Act now on No Regulation Without Representation

Any business that goes online to find customers is finding themselves under siege by regulators and tax collectors from multiple states, despite Supreme Court rulings that limit states’ cross-border taxing powers.

READ MORE at The Hill

KGO 810 Radio – Consumers Are Being Scammed Into Paying Too Much For Bad Seats To Summer’s Hottest Concerts

KGO 810 Radio – Consumers Are Being Scammed Into Paying Too Much For Bad Seats To Summer’s Hottest Concerts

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Retailers built too many stores and the bubble is bursting

Online retailers have become a convenient scapegoat for brick-and-mortar stores looking to cast blame for the rapid contraction in retail jobs in recent months.

It’s become a such a common refrain in reports about job losses in the retail industry that it has almost become gospel.

But upon closer inspection, it’s clear that retailers have only themselves to blame for the bubble they created—a bubble that is finally bursting.

READ MORE at DigitalCommerce

It would be a mistake for Congress to prohibit targeted advertising online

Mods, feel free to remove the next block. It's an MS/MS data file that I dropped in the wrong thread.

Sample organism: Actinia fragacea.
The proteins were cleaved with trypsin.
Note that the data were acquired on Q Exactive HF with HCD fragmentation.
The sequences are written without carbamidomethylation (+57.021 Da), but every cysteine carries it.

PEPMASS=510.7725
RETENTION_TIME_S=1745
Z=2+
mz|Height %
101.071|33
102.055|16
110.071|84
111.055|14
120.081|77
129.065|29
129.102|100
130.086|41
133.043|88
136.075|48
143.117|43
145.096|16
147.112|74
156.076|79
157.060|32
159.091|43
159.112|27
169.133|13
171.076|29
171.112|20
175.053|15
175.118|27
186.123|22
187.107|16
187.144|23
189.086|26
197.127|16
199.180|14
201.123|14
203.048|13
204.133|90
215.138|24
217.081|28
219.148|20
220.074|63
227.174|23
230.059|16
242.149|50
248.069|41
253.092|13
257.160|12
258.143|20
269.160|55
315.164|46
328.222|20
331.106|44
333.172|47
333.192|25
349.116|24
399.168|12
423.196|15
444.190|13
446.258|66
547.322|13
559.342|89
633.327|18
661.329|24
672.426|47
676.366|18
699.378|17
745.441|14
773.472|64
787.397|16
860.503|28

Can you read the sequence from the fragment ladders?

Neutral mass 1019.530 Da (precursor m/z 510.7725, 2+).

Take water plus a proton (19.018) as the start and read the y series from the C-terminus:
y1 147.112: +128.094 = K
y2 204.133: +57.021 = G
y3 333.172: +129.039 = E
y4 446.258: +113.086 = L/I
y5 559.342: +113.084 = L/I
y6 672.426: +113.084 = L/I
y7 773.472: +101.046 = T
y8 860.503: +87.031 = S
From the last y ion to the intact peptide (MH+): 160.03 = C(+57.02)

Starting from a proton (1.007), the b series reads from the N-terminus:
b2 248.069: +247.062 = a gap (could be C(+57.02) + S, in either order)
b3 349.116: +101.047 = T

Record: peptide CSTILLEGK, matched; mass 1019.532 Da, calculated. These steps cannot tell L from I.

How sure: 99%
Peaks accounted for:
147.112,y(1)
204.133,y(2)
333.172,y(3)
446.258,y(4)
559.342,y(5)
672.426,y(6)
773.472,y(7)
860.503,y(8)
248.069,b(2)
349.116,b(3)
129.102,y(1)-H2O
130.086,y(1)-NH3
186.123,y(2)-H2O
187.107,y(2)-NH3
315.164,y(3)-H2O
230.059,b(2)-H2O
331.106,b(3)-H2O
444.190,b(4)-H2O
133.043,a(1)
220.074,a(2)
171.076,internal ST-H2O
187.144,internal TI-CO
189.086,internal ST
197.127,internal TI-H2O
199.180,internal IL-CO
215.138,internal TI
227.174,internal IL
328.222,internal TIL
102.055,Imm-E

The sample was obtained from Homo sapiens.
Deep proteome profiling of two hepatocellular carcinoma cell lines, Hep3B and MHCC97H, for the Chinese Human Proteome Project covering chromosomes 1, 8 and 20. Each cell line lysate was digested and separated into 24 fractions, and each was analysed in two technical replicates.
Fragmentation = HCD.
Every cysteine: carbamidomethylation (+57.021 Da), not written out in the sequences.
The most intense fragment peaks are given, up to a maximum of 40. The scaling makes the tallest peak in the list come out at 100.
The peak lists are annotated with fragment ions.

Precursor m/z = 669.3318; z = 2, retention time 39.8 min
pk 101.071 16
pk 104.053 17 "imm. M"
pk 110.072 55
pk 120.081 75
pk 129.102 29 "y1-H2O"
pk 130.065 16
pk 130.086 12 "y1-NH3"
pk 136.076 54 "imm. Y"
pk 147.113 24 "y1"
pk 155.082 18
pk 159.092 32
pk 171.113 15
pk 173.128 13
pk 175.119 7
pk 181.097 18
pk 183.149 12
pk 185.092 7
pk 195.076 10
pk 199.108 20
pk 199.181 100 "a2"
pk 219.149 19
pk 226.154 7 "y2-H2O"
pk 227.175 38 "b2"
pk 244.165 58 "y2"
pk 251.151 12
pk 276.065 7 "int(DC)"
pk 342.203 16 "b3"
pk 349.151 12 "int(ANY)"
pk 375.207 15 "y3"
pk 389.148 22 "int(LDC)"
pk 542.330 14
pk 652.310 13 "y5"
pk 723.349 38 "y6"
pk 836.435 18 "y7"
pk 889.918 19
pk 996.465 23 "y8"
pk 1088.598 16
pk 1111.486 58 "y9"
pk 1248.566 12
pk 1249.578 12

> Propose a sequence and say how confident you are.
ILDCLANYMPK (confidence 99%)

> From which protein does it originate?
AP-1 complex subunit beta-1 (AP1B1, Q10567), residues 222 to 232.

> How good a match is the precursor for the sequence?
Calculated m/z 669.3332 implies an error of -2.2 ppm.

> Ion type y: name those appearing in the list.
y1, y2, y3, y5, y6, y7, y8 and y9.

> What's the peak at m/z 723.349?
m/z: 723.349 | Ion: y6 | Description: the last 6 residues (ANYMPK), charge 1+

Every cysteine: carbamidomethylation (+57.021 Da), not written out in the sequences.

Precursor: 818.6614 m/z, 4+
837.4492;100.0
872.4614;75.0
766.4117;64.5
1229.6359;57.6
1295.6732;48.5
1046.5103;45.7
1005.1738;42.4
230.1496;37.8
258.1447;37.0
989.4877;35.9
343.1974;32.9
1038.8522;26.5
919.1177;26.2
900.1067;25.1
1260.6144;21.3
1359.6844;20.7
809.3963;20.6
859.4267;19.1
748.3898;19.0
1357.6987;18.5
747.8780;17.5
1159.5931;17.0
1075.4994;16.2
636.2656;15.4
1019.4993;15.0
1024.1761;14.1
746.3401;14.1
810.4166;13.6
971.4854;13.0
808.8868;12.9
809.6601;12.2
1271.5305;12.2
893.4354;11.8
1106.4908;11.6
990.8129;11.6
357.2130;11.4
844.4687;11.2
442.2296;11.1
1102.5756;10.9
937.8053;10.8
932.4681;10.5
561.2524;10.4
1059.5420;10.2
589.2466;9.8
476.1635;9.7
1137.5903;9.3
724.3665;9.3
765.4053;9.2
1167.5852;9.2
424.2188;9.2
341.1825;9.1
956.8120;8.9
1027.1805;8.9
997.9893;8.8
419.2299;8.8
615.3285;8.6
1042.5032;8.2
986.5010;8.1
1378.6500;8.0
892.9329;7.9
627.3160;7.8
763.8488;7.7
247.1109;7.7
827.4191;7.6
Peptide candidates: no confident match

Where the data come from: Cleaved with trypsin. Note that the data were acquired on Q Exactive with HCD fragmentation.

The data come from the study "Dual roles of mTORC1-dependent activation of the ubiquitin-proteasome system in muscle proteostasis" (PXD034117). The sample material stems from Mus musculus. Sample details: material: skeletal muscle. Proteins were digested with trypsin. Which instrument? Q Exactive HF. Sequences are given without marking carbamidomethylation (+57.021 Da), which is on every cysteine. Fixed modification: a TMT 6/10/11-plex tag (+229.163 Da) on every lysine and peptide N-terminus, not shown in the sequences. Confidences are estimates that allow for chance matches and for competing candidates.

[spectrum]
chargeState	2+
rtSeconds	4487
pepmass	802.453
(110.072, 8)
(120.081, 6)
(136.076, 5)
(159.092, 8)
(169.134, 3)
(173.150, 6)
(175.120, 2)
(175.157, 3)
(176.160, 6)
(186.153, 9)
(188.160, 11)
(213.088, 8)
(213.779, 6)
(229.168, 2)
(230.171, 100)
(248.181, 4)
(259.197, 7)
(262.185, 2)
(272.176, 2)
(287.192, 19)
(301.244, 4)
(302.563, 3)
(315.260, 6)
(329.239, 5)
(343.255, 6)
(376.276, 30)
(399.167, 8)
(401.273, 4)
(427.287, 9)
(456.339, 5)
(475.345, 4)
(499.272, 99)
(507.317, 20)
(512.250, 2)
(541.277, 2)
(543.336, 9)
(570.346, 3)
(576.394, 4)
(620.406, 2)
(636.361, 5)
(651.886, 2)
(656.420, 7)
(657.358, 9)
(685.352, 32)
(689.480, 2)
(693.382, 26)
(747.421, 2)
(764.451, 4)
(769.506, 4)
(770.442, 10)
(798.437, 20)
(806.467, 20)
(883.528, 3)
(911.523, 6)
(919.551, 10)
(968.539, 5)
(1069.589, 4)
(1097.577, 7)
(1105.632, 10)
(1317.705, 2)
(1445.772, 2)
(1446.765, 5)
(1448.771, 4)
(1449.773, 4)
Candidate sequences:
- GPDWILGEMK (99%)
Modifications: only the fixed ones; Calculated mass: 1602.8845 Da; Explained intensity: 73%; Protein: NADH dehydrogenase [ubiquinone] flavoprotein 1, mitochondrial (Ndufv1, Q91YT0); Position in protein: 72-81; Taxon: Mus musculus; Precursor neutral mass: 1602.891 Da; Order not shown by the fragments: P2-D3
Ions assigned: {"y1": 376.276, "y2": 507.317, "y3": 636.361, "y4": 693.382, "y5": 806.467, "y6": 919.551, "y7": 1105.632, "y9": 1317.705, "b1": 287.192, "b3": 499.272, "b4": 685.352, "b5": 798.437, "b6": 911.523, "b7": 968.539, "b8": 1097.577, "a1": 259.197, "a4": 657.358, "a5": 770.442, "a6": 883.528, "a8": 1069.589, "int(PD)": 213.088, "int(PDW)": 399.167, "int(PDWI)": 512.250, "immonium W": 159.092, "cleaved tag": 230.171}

The Internet has democratized access to information and delivered a dazzling array of free online services, like search, news, maps, and social media. But imagine a world where the next time you use a search engine, instead of seeing results, you see a requirement to enter a credit card. Or the next time you visit USA Today there is fewer content and even more ads on the screen.

In this alternate world, you are bombarded with pop-ups and interstitials, all of which are asking for consent in various ways: blanket consent for use of all “sensitive” information, consent for use of some sensitive information, consent for use of sensitive and non-sensitive information, and so on.

It’s hard to argue that this world would be an improvement for user experience, much less user privacy.

Nonetheless, this troubling future could become a reality if Congress passes the “BROWSER Act” – legislation that requires online websites and services to get affirmative consent from users before serving any ads based on their interests. The proposed legislation would create a nightmare “opt-in regime for interest-based ads.”